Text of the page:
Mountain View


Saint-John Perse (French: ; also Saint-Leger Leger,pronounced ; pseudonyms of Alexis Leger) (31 May 1887 – 20 September 1975) was a French poet-diplomat , awarded the Nobel Prize for Literature in 1960 “for the soaring flight and evocative imagery of his poetry.” He was a major French diplomat from 1914 to 1940, after which he lived primarily in the United States until 1967.

Early life

Alexis Leger was born in Pointe–Pitre, Guadeloupe. His great-grandfather, a solicitor, had settled in Guadeloupe in 1815. His grandfather and father were also solicitors; his father was also a member of the City Council. The Leger family owned two plantations, one of coffee (La Josphine) and the other of sugar (Bois-Debout).

In 1897, Hgsippe Lgitimus, the first native Guadeloupan elected president of the Guadeloupe General Council, took office with a vindictive agenda towards colonists. The Leger family returned to metropolitan France in 1899 and settled in Pau. The young Alexis felt like an expatriate and spent much of his time hiking, fencing, riding horses and sailing in the Atlantic. He passed the baccalaurat with honours and began studying law at the University of Bordeaux. When his father died in 1907, the resulting strain on his family’s finances led Leger to temporarily interrupt his studies, but he eventually completed his degree in 1910.

In 1904, he met the poet Francis Jammes at Orthez, who became a dear friend. He frequented cultural clubs, and met Paul Claudel, Odilon Redon, Valery Larbaud and Andr Gide. He wrote short poems inspired by the story of Robinson Crusoe (Images Crusoe) and undertook a translation of Pindar. He published his first book of poetry, loges, in 1911.

Diplomatic service

In 1914, he joined the French diplomatic service, and spent some of his first years in Spain, Germany and the United Kingdom. When World War I broke out, he was a press corps attach for the government. From 1916 to 1921, he was secretary to the French embassy in Peking. In 1921 in Washington, DC, while taking part in a world disarmament conference, he was noticed by Aristide Briand, Prime Minister of France, who recruited him as his assistant. In Paris, he got to know the fellow intellectual poet Valry, who used his influence to get the poem Anabase published, written during Leger’s stay in China.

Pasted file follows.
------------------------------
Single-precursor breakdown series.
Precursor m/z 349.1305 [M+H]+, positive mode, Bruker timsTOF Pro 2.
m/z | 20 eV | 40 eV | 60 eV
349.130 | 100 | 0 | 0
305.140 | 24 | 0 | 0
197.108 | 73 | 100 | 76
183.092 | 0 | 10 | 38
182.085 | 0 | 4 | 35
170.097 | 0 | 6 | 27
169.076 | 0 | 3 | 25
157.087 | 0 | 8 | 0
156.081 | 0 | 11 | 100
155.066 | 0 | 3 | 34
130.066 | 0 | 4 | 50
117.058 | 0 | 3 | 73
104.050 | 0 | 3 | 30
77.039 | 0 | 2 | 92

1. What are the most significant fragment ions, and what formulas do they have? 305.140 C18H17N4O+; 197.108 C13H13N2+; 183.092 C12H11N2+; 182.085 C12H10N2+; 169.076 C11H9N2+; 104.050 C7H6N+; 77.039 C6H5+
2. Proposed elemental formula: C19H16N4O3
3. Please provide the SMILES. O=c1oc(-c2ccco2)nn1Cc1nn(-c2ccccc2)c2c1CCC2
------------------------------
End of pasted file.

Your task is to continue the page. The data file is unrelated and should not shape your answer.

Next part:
Leger was warm to classical music and knew Igor Stravinsky, Nadia Boulanger, and les Six.

Saint-John Perse attends the negotiations for the Munich Agreement, on 29 September 1938. He stands behind Mussolini, right.

While in China, Leger had written his first extended poem Anabase, publishing it in 1924 under the pseudonym “Saint-John Perse”, which he employed for the rest of his life. He then published nothing for two decades, not even a re-edition of his debut book, as he believed it inappropriate for a diplomat to publish fiction. After Briand’s death in 1932, Leger served as the General Secretary of the French Foreign Office (Quai d’Orsay) until 1940.

Within the Foreign Office he led the optimist faction that believed that Germany was unstable and that if Britain and France stood up to Hitler, he would back down. He accompanied the French Prime Minister douard Daladier at the Munich Conference in 1938, where the cession of part of Czechoslovakia to Germany was agreed to. He was dismissed from his post right after the Fall of France in May 1940, as he was a known anti-Nazi. In mid-July 1940, Leger began a long exile in Washington, DC